Which is true, there was a small rise from January 2009 to February 2009. But Barry Ritholtz of The Big Picture points out this year, as he has for the past four years, that sales always rise between January and February. And February and March. And March and April...rising to a plateau in July/August, since many folks tie their home purchases to the school year. (This rhythm may be even more obvious in this area, where the largest employer is actually a school).
An interesting piece of data that comes from the NAR press release is this:
In the South, existing-home sales...are 11.2 percent below February 2008. The median price in the South was $146,700, down 10.0 percent from a year ago.
Compare this to local numbers:
January & February Charlottesville: 26 fewer single family homes sold in '09 than '08, which is a year-over-year decline of -59%.
BUT in Charlottesville, 4 more houses sold in February 09 than January 09, which is a 36% increase.
January and February Albemarle: 34 fewer single family homes sold in '09 than '08, which is a year-over-year decline of -44%.
BUT in Albemarle, there was 1 more sale in February 09 than January 09, which is a 5% increase.
The numbers of sold houses and properties going under contract will continue to rise here, as elsewhere, from April-July (August). Not only do people need places to live, but interest rates are low and, for income qualified buyers, there's an $8K tax credit.
This doesn't mean the market is suddenly "sanely" priced, nor that the market will suddenly find its bottom--no, and no. There's just too much inventory (let alone sellers who continue to buy the dream, evidence to the contrary, that this a "protected market" or "have" to make a certain amount).
It just means that there will be sales. And of course, some of those sales will be purchases where buyers overpay, IOHO.
Nationally, the oversupply is 9.7 months; in this area, it's about 3 years (or more, depending upon calculations). Nor does it mean that "affordability" has significantly changed. While many properties that have been on the market 120 days or longer are seeing price changes, these tend to be in the $15K range. Properties that went off the market and came back on this month, however, tend to have more significant drops, though whether these drops will get the house sold is another story....There are also more properties that start with "2" this year rather than "3" (that's a casual, not a scientific, observation). But there are also many 4 bedroom homes in the $600K - $1.5M range aimed at the "average" buyer...that will be harder to move, especially when buyer needs 20% down for a jumbo.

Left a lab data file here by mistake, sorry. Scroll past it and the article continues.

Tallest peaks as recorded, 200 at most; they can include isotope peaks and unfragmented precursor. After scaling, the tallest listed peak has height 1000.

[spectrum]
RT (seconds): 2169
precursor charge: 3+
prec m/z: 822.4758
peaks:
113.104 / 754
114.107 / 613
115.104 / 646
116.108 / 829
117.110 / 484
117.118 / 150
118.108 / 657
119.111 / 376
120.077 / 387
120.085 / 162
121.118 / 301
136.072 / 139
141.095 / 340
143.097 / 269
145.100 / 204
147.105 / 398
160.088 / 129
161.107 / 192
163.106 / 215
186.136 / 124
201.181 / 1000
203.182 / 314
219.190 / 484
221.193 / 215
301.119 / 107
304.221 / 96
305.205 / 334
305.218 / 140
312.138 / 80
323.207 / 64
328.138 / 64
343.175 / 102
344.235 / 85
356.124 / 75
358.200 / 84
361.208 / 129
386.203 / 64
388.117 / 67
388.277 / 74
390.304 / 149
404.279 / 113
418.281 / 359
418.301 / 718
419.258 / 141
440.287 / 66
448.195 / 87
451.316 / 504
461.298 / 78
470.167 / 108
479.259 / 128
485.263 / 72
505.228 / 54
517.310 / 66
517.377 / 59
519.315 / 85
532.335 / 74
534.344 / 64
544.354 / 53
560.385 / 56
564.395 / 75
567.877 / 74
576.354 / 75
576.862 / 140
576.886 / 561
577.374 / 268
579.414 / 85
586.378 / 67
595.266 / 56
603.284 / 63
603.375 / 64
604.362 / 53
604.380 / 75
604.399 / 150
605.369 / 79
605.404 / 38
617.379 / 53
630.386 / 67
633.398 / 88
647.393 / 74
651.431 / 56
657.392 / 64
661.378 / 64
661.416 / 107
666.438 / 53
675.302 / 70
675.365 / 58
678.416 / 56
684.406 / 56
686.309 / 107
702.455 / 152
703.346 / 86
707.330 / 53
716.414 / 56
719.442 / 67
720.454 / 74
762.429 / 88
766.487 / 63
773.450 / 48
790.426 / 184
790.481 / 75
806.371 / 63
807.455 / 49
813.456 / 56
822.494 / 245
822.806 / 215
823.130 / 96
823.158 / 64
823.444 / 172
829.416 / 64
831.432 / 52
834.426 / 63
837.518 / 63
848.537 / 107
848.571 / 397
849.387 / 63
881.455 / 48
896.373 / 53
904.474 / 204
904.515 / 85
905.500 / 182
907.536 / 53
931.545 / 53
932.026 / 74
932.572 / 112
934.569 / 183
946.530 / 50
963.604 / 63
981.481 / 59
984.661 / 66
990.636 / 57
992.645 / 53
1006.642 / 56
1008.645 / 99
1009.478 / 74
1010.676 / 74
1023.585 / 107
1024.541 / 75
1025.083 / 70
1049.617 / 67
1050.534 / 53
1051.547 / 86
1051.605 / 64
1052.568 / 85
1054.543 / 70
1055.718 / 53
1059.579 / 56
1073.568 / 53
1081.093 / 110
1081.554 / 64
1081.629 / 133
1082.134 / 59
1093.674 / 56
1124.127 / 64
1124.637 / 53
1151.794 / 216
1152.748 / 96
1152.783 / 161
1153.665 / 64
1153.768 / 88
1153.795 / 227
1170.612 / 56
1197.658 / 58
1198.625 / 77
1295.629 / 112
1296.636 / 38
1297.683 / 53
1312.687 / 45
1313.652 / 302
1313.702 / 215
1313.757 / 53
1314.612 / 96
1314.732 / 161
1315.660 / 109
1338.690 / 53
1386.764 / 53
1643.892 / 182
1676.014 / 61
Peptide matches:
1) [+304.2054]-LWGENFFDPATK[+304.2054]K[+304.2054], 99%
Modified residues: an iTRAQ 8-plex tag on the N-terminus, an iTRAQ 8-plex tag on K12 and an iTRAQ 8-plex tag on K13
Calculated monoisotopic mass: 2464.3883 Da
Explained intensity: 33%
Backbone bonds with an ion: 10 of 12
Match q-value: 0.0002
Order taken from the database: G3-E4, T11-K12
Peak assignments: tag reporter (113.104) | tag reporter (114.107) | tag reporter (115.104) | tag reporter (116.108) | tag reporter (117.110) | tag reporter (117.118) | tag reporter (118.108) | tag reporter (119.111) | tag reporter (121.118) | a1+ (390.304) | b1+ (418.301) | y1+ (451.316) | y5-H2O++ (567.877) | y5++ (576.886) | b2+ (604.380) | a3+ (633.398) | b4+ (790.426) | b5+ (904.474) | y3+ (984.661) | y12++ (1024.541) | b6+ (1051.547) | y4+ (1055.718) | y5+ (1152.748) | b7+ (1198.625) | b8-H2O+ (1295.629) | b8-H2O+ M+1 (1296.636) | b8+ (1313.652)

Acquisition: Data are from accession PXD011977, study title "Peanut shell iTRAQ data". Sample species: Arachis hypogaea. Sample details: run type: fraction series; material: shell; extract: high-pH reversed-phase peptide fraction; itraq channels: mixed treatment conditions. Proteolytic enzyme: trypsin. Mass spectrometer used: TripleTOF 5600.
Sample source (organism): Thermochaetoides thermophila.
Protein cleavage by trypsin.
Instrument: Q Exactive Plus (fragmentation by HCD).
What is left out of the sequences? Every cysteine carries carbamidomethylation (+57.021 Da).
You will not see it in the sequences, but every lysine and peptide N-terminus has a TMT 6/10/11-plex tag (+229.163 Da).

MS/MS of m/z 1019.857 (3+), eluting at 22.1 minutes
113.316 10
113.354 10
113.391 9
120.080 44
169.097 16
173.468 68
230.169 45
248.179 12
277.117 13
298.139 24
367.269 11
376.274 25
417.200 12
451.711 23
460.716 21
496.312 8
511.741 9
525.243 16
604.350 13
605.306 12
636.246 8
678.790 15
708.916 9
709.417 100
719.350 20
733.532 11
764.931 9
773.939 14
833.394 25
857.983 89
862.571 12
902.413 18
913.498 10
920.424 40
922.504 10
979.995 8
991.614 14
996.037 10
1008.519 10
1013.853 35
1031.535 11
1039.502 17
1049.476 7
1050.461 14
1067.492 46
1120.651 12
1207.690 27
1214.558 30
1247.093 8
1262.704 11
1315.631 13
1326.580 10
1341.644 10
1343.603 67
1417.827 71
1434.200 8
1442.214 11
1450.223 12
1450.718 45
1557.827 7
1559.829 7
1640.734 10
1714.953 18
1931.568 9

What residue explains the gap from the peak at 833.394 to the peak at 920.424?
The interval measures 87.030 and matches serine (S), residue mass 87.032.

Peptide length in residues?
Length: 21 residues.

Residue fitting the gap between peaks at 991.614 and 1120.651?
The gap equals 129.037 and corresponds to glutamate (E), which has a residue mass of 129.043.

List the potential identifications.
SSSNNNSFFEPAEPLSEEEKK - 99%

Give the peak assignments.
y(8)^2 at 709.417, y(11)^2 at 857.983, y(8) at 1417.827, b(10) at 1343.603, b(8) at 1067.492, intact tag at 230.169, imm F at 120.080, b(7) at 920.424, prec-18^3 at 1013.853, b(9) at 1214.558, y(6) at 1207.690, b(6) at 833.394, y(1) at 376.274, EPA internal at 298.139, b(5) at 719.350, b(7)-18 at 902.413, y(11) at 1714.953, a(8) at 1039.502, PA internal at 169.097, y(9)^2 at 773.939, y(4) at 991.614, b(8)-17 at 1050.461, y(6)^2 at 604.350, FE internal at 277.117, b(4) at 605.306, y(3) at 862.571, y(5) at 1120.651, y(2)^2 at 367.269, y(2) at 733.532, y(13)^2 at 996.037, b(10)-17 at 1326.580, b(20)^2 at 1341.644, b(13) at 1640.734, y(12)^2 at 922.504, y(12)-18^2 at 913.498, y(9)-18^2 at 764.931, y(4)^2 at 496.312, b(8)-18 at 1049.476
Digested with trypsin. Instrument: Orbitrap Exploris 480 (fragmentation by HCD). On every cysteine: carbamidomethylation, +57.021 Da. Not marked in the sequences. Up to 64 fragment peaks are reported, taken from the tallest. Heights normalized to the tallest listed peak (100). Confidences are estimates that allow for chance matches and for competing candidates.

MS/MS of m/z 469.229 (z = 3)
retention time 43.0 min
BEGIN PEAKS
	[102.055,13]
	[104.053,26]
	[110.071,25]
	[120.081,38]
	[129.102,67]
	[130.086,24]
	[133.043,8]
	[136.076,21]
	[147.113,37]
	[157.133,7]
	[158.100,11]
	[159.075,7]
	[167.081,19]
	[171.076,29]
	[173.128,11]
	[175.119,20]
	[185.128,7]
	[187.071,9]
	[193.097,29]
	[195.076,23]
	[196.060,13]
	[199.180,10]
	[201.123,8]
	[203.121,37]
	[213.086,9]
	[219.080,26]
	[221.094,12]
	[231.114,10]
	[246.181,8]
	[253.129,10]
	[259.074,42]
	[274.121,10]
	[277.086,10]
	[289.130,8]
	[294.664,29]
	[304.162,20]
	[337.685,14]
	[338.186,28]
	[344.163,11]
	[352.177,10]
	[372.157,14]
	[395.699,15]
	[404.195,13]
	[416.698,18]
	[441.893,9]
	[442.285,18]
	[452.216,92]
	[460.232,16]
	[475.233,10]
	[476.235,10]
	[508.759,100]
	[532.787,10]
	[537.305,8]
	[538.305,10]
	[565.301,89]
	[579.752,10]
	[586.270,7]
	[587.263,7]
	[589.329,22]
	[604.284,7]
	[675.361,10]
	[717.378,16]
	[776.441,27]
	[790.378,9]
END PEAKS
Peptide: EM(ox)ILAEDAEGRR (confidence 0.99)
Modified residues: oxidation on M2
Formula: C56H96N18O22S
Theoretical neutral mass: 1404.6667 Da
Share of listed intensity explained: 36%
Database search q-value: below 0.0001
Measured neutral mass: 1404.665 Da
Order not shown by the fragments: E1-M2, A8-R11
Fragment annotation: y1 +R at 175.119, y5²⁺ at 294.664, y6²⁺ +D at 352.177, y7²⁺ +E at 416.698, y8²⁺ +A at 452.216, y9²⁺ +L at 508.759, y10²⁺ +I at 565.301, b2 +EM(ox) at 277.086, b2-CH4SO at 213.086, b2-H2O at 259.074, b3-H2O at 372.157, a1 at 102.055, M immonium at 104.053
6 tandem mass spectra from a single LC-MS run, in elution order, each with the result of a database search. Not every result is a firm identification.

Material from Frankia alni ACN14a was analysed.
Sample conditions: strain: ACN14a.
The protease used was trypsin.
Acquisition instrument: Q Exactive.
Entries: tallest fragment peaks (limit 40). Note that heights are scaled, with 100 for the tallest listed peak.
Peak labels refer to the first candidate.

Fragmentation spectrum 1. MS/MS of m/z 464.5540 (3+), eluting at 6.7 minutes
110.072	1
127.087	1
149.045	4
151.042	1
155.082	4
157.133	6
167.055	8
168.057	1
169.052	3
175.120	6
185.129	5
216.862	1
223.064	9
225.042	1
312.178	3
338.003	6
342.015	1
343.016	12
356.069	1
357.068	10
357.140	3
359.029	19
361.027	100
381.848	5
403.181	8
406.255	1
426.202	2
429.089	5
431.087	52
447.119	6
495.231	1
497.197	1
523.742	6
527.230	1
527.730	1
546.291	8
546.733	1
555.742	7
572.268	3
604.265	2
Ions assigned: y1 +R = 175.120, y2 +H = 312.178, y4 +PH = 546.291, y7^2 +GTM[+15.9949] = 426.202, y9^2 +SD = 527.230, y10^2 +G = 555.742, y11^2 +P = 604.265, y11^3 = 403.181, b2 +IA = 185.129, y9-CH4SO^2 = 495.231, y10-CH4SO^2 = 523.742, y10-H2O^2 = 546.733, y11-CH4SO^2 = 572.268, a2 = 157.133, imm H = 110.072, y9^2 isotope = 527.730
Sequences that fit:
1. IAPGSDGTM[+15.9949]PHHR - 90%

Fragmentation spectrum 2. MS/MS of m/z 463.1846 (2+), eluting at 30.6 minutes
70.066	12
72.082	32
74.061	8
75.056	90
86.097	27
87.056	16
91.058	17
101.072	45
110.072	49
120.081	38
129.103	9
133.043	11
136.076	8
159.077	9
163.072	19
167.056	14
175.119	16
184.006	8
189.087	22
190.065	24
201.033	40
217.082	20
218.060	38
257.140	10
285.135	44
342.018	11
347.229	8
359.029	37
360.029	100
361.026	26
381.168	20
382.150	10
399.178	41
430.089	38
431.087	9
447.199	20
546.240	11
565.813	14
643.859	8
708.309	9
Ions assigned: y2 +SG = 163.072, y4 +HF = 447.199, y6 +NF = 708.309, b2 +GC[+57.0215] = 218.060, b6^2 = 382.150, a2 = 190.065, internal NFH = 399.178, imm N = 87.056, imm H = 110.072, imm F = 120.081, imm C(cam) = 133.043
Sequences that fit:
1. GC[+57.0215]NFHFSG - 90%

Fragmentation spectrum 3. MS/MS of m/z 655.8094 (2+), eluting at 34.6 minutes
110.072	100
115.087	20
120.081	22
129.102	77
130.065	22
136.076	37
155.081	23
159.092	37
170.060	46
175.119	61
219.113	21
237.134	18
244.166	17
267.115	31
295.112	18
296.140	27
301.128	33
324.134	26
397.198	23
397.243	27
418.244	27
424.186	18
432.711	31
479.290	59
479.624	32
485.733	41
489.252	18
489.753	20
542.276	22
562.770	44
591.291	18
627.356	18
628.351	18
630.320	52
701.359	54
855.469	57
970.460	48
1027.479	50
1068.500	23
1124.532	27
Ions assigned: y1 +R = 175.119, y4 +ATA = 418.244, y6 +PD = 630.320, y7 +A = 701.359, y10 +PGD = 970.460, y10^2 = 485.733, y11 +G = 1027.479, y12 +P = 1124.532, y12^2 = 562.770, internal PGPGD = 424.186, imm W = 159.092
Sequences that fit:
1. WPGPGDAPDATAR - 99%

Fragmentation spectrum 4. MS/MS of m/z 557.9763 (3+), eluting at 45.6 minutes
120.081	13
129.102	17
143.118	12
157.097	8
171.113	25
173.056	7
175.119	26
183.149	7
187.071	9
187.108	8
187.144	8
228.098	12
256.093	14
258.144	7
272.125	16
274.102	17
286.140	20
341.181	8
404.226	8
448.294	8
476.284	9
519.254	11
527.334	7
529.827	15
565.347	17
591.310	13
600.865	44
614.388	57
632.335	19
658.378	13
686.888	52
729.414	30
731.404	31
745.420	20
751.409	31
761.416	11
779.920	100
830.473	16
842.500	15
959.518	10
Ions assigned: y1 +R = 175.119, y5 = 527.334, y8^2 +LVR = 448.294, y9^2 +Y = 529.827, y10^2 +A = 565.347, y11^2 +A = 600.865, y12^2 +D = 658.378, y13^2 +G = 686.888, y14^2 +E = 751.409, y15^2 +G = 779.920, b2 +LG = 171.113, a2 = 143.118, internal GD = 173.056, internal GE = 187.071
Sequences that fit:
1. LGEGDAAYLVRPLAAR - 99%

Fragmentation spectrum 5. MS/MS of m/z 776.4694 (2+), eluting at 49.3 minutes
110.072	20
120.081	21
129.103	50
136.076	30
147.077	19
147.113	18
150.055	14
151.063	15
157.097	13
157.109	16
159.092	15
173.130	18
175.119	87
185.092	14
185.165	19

But back to the national numbers, via The Big Picture:
- -Single-family home sales rose 4.4% to a seasonally adjusted annual rate of 4.23 million in February. They fell 4.6% from the 4.95 million-unit level of February 2008;
- -Distressed properties accounted for 45% of all sales;
- -Home foreclosures were up 30% in February from a year earlier;
- -The national median existing-home price for all housing types was $165,400 in February, down 15.5 percent from a year ago.
- -The median existing single-family home price was $164,600 in February, down 15% from a year ago
- -Total housing inventory at the end of February rose 5.2% to 3.80 million existing homes available for sale, a 9.7-month supply at the current sales pace.
- -The absolute number of homes for sale rose to 3.8 million from 3.6 million
- -The West continued to see the biggest drops in prices due to foreclosures.
Existing Home Sales Fall 4.6% - The Big Picture
Press Release - NAR
February Sales, March Inventory - Real C'ville
Median Prices in Cville, Alb, 20 Other Markets - Real C'ville
RealCentralVA: www.realcentralva.com/2009/03/04/home-sales-in-albemarle-and- charlottesville-down/ [apologies; can't get link to work otherwise]